On Thursday evening, 'Syd Barrett – A Celebration', a concert organised by Cambridge Live in conjunction with the Barrett family and estate, took place at the site of Syd's last ever public performance. The Corn Exchange in Cambridge was also the location chosen for a commemorative artwork, unveiled at a VIP reception before the sold-out concert in front of Syd's family and friends. Also in attendance were the remaining members of Stars, the band who Syd played with at his final performance at the venue.
The artwork - on permanent display in the venue - was designed by artists Clare Palmier and Spadge Hopkins with fabrication from Cory Burr. The piece is called CODA and uses reflective surfaces and bicycle components, along with a wheel spinning to reveal LED images of Syd.
As with all such art, a number of decisions as to the final presentation of the piece were required, looking at the balance between practicality and appearance, especially with the work being in a public space (albeit much of the time behind closed doors). Some of the imagery resulted from physical items being built, including a lovely metal silhouette of Syd's head which could be seen rotating at one point in the LED display.
Whilst completely different to what I (and others, it seems) were expecting, the piece is a fascinating and unique piece, that attendees of the venue are sure to find themselves absorbed in. Still pictures do not do the piece justice, as it does need to be seen in motion. Over on our Facebook page you can see a video showing some of the movement and images that drift in and out of sight.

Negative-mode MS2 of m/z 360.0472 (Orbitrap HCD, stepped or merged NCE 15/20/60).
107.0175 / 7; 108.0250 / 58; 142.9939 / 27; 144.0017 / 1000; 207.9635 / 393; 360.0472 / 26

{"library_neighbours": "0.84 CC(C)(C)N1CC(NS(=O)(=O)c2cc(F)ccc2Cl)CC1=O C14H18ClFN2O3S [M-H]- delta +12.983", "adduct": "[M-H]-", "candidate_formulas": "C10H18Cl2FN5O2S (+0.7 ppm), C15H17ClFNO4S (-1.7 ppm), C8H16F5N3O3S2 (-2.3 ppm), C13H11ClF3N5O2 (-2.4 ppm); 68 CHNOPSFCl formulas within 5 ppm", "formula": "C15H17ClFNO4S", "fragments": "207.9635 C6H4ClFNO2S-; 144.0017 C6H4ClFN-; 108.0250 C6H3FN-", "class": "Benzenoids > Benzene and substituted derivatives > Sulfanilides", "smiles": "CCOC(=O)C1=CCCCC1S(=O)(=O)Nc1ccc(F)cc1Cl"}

Following the artwork unveiling, the main event was the very enjoyable - and for some, quite emotional - concert featuring Swedish band Men on the Border backed by the 50-piece Sandviken Symphony Orchestra who hail from the same town in Sweden as the band. MotB covered a wide range of Barrett songs, with some dramatic and unexpected symphonic interpretations on offer.
The concert also featured narration from acclaimed playwright, and former school friend of Syd, David Gale, and suitably psychedelic lighting - not just on the stage, but covering the walls, ceilings and even some of us in the audience of the Corn Exchange - by Peter Wynne-Willson, who was responsible for the Floyd's early light shows between 1966-68.
Also helping out, at one point, was Rachel Barrett who assisted on vocals, and can be seen in the pictures below (as can David and Peter).
To see a couple of local news video reports, visit ITV.com, and the BBC website.
Finally, here's some further pictures from the evening, of the concert itself: